Thursday, August 11, 2011
When asked by the Sun-Sentinel whether Ramirez could become a veteran anchor, Morrison replied, "I guess, but he's not there every game. It's 162 games. It's not a 100-game season."He preceded that sentence with "What we don't have is experience and a veteran who is in the lineup every day that can be an anchor for us. We don't have it."
First of all, getting injured twice in one season is not poor leadership, it's bad luck. And if the Marlins need anything, it is better players around Ramirez himself (keep in mind this team has trotted out Omar Infante all season and had to resort to starting Mike Cameron when Chris Coghlan got injured - not that he was setting the world on fire before his injury). Take away Ramirez, Morrison, Gaby Sanchez and Mike Stanton, and the Marlins lineup is the opposite of imposing. Greg Dobbs, Mike Cameron, and Emilio Bonifacio may be nice dudes who try hard, but they are not everyday starters on most MLB teams.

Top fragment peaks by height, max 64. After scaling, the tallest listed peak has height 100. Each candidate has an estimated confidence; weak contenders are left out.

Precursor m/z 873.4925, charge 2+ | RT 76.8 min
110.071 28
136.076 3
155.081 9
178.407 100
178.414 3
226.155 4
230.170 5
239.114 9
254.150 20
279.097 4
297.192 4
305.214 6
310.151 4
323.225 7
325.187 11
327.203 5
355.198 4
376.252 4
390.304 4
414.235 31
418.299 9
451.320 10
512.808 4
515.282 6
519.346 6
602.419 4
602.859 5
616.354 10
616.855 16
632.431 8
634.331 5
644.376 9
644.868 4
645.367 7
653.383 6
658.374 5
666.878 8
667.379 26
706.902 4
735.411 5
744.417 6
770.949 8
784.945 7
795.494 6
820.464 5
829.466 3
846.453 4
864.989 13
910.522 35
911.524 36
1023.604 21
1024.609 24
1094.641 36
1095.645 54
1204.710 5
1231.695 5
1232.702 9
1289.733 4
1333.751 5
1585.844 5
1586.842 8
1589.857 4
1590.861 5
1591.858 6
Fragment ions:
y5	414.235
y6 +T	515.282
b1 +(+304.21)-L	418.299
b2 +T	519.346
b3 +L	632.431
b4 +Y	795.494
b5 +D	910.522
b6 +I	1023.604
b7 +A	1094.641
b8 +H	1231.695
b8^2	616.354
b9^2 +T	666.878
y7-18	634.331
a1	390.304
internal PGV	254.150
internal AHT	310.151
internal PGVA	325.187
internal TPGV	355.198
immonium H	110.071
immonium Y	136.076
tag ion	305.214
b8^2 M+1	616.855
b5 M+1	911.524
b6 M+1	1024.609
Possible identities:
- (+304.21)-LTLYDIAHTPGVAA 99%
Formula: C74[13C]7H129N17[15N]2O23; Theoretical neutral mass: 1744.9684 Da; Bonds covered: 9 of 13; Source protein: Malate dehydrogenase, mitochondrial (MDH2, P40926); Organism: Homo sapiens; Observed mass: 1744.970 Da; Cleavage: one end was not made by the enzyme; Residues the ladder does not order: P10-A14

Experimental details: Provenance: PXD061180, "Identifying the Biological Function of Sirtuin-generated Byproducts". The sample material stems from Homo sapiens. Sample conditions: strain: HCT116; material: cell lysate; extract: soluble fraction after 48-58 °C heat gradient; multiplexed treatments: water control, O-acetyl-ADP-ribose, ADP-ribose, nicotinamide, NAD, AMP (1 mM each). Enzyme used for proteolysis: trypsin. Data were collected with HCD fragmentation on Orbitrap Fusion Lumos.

Regardless, the biggest victim of Hanley's yearlong slump has been Hanley himself. His perceived "lack of effort" was more bearable when his batting average was north of .300. Now that he's underperforming Bonifacio (!), not so much.
UPDATE: Late last night Morrison disputed his quote in the Sun-Sentinel, tweeting, "funny how u left the part out about how unfortunate it is that he was hurt and that he could be an anchor if he was healthy." But as I mentioned at NBCMiami, "Replying 'I guess' when asked whether Ramirez could be a veteran anchor is hardly a rousing endorsement of his teammate." Expecting the media to be tactful for you is beyond naive, something Morrison could have learned from sharing a clubhouse with Ramirez for two seasons.